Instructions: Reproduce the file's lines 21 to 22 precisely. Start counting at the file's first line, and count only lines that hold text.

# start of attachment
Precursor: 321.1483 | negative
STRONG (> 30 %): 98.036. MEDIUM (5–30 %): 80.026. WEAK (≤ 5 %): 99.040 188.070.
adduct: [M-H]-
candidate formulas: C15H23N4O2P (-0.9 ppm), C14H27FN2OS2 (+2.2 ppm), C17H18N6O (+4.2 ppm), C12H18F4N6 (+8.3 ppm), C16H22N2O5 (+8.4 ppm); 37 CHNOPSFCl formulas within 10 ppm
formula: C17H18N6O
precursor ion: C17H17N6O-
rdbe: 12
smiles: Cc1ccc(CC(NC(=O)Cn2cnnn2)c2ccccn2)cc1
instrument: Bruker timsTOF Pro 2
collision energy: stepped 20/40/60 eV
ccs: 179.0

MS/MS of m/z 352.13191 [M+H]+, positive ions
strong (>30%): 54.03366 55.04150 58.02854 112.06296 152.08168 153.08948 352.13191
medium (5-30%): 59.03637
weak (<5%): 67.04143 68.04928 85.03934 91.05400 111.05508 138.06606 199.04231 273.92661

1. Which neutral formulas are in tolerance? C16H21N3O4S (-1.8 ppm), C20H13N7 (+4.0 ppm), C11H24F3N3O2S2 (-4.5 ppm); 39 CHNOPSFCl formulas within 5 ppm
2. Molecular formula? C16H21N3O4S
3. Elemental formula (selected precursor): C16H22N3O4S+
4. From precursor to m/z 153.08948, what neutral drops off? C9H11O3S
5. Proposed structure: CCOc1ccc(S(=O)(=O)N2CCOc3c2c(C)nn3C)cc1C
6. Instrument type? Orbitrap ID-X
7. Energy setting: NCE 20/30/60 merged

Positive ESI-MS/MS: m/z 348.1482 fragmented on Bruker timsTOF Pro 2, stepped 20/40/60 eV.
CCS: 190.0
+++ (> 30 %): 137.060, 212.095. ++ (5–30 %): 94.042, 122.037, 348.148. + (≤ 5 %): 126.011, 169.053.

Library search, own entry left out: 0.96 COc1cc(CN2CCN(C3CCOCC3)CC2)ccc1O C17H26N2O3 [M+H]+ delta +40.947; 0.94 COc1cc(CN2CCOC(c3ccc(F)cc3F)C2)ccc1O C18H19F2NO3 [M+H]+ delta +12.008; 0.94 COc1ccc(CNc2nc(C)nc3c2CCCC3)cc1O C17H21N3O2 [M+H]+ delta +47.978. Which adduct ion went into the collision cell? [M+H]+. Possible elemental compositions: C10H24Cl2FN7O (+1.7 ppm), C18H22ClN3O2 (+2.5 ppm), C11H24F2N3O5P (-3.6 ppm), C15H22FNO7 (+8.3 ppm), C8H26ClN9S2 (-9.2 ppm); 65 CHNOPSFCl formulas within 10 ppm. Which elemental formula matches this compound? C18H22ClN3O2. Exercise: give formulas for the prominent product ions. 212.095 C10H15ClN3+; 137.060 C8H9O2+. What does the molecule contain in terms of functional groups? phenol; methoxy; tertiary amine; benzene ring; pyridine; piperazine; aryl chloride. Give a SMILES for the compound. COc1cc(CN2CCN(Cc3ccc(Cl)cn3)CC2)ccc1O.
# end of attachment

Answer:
6. Instrument type? Orbitrap ID-X
7. Energy setting: NCE 20/30/60 merged